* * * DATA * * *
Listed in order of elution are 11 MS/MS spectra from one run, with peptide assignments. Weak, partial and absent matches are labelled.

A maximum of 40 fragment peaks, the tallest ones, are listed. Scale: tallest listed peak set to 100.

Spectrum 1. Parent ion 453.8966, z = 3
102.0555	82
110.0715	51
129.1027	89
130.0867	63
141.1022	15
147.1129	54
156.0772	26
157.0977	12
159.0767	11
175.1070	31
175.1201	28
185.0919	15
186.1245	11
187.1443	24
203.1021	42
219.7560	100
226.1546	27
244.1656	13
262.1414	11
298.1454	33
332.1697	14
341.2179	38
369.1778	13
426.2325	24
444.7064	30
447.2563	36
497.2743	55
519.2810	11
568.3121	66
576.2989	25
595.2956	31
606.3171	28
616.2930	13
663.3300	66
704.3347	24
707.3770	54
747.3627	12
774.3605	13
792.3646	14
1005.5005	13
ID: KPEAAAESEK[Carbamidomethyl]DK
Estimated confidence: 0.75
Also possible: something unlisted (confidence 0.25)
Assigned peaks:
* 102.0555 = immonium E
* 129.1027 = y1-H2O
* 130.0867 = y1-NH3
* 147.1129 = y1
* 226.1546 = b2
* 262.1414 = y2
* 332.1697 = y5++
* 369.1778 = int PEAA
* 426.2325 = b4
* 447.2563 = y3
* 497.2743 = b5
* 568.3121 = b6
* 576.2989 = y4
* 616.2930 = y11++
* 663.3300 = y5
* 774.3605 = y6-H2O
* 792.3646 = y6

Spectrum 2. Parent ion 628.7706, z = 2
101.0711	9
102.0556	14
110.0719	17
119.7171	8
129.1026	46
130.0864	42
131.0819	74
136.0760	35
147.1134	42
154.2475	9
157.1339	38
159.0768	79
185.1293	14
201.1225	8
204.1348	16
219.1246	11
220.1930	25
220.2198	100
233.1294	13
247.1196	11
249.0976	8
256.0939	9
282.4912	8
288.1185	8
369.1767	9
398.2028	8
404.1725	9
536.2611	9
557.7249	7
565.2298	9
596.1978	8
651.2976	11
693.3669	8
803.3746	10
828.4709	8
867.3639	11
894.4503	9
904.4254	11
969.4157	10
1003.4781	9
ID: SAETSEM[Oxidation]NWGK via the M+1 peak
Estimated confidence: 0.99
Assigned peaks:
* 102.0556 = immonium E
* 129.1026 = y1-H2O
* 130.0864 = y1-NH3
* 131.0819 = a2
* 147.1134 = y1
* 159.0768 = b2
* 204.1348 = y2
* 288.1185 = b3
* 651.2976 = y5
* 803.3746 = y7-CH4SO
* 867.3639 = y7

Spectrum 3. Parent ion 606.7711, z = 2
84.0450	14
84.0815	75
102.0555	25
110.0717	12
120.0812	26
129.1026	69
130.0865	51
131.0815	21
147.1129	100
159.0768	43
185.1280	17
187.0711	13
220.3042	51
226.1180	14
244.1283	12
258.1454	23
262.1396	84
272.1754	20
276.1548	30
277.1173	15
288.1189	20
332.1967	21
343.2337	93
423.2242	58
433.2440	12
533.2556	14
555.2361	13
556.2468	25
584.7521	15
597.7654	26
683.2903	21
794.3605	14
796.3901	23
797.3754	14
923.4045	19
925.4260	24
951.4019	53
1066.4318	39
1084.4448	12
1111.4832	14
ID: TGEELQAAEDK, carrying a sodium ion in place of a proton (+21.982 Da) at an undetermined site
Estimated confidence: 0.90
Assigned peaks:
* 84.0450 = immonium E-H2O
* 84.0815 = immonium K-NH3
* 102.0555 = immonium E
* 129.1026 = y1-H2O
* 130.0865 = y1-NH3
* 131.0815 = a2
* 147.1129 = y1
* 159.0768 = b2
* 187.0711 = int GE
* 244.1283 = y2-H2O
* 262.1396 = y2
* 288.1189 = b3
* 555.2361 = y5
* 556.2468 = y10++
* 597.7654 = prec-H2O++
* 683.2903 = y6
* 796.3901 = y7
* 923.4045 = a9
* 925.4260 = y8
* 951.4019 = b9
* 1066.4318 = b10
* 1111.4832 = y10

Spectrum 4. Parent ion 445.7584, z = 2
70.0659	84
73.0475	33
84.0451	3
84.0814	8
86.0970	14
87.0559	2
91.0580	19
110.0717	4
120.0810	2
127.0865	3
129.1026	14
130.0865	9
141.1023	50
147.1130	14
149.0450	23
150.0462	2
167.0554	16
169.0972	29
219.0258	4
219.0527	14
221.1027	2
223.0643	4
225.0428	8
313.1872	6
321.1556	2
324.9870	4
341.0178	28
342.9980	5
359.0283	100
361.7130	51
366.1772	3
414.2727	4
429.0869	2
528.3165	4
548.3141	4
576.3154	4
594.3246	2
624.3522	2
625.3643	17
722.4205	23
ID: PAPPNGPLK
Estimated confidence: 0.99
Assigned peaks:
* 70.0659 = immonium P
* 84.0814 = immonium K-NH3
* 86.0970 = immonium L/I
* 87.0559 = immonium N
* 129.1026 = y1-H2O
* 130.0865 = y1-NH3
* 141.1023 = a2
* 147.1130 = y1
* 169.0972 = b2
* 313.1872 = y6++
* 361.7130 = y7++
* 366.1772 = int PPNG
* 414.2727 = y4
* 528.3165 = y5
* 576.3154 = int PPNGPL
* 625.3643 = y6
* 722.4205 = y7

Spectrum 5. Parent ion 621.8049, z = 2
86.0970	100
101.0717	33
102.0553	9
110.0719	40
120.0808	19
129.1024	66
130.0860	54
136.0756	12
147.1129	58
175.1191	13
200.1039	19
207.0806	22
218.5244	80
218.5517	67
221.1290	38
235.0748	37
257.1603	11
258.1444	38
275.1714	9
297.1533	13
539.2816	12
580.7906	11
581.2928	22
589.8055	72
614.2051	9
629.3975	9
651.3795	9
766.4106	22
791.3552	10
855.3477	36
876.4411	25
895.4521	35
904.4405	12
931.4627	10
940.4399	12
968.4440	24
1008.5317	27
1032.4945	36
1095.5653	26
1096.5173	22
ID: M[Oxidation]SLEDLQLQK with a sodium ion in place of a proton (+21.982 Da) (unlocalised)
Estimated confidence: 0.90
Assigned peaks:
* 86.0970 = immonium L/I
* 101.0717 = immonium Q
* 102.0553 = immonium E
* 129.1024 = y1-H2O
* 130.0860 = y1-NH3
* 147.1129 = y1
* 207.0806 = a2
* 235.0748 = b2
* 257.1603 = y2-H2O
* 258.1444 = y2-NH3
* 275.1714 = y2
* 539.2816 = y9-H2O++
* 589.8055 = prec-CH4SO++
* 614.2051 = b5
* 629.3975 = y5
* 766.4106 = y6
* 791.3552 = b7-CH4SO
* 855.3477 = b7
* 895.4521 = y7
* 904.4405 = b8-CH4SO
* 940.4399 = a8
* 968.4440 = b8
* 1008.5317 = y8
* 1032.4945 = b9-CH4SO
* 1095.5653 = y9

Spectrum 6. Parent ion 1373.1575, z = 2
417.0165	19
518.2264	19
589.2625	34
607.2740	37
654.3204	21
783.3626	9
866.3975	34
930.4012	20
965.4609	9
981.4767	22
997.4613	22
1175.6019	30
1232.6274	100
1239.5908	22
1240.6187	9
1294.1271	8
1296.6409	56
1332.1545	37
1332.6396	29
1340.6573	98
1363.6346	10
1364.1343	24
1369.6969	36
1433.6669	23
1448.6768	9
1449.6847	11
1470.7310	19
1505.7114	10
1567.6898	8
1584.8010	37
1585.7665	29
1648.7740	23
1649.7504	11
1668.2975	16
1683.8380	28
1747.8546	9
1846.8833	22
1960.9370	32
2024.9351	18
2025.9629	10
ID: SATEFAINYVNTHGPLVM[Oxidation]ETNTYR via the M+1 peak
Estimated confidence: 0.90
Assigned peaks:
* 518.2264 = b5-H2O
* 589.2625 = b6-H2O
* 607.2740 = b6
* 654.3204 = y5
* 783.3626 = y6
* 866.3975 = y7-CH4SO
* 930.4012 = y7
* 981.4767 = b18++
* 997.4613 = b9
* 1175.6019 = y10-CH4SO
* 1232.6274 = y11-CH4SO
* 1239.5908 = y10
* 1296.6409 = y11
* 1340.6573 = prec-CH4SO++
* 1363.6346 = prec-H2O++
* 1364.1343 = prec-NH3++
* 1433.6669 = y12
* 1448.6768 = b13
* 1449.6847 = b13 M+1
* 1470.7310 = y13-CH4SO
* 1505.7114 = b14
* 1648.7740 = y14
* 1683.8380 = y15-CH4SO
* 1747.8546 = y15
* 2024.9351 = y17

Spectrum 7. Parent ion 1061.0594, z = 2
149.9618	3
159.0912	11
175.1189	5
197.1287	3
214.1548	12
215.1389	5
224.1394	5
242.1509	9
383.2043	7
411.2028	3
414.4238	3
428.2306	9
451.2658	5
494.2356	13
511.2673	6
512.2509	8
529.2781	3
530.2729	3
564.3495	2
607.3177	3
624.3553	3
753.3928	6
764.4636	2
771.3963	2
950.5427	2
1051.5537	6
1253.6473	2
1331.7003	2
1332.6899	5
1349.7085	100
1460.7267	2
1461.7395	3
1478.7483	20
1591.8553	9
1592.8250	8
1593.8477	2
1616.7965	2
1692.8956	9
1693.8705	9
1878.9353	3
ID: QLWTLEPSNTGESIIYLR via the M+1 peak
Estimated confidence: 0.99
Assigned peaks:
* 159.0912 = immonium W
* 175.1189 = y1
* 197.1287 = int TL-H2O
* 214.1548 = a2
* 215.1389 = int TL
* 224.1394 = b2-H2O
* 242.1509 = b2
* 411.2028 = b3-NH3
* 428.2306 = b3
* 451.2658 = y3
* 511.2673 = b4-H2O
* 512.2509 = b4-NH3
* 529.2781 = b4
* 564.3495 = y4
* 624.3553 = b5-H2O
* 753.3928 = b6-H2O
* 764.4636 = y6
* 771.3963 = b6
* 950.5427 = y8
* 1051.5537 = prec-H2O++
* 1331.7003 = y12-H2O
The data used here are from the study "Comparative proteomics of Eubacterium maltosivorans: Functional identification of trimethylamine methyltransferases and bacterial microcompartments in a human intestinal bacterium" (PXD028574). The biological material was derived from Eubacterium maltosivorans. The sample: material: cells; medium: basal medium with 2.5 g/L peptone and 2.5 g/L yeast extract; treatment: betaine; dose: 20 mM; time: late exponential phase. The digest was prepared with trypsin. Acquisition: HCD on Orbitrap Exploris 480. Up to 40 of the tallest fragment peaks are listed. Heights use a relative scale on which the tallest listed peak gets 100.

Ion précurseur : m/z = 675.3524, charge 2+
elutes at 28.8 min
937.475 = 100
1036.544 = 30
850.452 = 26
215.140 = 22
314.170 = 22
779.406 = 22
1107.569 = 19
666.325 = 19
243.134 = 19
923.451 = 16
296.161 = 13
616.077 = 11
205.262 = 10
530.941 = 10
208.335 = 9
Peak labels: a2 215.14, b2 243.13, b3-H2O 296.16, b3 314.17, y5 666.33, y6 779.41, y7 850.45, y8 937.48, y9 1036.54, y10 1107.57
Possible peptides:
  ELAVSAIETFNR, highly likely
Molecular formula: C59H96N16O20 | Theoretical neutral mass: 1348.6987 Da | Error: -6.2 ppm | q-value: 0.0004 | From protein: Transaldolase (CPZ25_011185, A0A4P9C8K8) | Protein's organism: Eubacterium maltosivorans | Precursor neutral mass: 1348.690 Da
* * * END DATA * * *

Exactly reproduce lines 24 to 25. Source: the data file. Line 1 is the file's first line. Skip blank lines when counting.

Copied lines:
332.1697	14
341.2179	38